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Things to Consider with the Military Tuition Assistance Cuts

In light of the recent cuts to the military tuition assistance sequester cuts, our military men and women no doubt have questions as to what options are still left for their education.



  • First off, these cuts will only effect those signing up for tuition assistance for the first time. Service members currently enrolled in courses approved for tuition assistance are not affected and are allowed to complete their current courses.
  • These spending cuts are not set for a specific amount of time but will be re-evaluated if the budgetary situation improves.

To make it through the cuts, make use of tuition assistance resources.
While, tuition Assistance has been a key benefit paid to eligible service members, there are other options for financial assistance.

  • Apply for federal student aid through the Free Application for Federal Student Aid (FAFSA).
  • Apply for scholarships
  • Use your VA benefits: Veterans, as well as active service members, may continue to pursue their educational goals with VA education benefits, if applicable, that include: the Montgomery GI Bill-Active Duty (Chapter 30), Montgomery GI Bill-Selected Reserve (Chapter 1606), Reserve Education Assistance Program (Chapter 1607), and The Post 9/11 GI Bill.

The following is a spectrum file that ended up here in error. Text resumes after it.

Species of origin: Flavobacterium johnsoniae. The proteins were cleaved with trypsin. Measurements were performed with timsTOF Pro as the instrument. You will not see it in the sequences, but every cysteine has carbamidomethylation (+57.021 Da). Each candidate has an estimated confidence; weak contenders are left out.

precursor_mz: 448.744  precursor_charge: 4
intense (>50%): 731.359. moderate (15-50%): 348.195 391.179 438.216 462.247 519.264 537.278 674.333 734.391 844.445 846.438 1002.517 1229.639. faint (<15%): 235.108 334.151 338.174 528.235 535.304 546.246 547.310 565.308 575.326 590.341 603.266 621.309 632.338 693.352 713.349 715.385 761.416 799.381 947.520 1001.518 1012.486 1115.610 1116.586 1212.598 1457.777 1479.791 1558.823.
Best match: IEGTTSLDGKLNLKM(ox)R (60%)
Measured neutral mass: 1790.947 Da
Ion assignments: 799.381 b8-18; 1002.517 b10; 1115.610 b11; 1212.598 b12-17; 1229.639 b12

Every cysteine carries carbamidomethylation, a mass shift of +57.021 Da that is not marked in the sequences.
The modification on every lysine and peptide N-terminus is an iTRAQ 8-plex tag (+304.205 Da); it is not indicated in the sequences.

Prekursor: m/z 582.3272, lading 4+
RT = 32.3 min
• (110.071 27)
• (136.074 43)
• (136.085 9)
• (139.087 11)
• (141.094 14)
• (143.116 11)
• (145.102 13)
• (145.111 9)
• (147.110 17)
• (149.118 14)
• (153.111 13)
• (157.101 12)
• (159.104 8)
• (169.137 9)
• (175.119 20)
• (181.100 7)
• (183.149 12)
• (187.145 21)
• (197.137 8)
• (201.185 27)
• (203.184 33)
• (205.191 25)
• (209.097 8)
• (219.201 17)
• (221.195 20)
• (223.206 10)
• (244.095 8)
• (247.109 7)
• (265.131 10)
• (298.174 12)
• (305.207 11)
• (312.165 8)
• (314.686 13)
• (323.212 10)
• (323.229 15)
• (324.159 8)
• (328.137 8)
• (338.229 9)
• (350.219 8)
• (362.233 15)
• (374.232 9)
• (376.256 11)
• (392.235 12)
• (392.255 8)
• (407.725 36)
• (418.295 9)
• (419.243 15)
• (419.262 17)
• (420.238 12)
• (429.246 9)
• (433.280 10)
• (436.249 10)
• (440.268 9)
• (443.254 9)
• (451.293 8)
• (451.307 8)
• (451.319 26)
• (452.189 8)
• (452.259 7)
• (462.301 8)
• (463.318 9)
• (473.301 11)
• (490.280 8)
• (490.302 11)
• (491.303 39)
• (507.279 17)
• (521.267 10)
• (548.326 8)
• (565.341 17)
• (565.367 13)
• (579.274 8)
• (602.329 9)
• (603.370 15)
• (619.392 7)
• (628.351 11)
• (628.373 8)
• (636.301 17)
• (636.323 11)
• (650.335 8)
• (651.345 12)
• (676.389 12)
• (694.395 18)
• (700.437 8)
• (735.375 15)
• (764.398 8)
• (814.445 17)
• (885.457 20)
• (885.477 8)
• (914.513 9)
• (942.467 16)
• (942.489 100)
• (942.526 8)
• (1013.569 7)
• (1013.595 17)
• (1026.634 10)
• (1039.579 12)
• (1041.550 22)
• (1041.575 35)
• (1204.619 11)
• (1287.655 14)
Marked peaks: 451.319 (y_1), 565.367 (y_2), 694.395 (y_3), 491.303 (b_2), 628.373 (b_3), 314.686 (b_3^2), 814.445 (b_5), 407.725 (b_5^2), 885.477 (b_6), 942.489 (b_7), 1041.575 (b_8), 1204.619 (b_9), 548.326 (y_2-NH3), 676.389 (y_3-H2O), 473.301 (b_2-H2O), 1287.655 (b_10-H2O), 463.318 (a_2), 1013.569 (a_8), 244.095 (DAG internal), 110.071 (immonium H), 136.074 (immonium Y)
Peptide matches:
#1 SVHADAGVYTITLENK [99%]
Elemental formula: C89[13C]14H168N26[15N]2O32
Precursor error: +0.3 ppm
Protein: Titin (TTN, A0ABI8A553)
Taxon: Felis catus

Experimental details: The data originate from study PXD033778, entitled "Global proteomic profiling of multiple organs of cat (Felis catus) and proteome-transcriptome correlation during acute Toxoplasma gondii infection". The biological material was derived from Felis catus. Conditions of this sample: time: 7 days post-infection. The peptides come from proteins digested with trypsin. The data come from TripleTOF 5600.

For more information, visit Saint Leo’s Blog


One year since the repeal of DADT

On September 20, 2011, one year ago yesterday, the US military’s ‘Don’t ask, don’t tell’ (DADT) policy towards gays, lesbians and bisexuals serving openly was repealed.

The rights of gays, lesbians and bisexuals is a hot topic for many.  There is some support that DADT negatively impacted the psychological well-being of our military men and women increasing the number of stressors that are risk factors for mental illness. And compromised mental health is not only problematic for the individual, it also threatens the broader military mission because wars are not fought by individuals acting alone, they are fought by highly interdependent groups of soldiers. Research conducted in the general population suggests that this additional psychological burden may put gay, lesbian, and bisexual soldiers at greater risk for mental health problems which, again, could compromise our military’s ability to function at its best.  So, the repeal of DADT may have improve the mental health of some of its service men and women thus making the US military able to function better as a whole.  Even DADT specific research that examined the effects felt after the appeal showed that there are no detrimental effects regarding the repeal.

No matter what side of the fence you are on in regards to the gay rights movement, it is tough to deny the impact that the repeal of DADT has had on the lives of our military men and women who now don’t have to hide such a huge part of their life.   The Huffington Post has a slide show displaying the 25 most memorable moments since DADT was repealed and is a touching tribute to all the milestones achieved in the past year.



Dr. Shannon Farris featured in Military Advanced Education Journal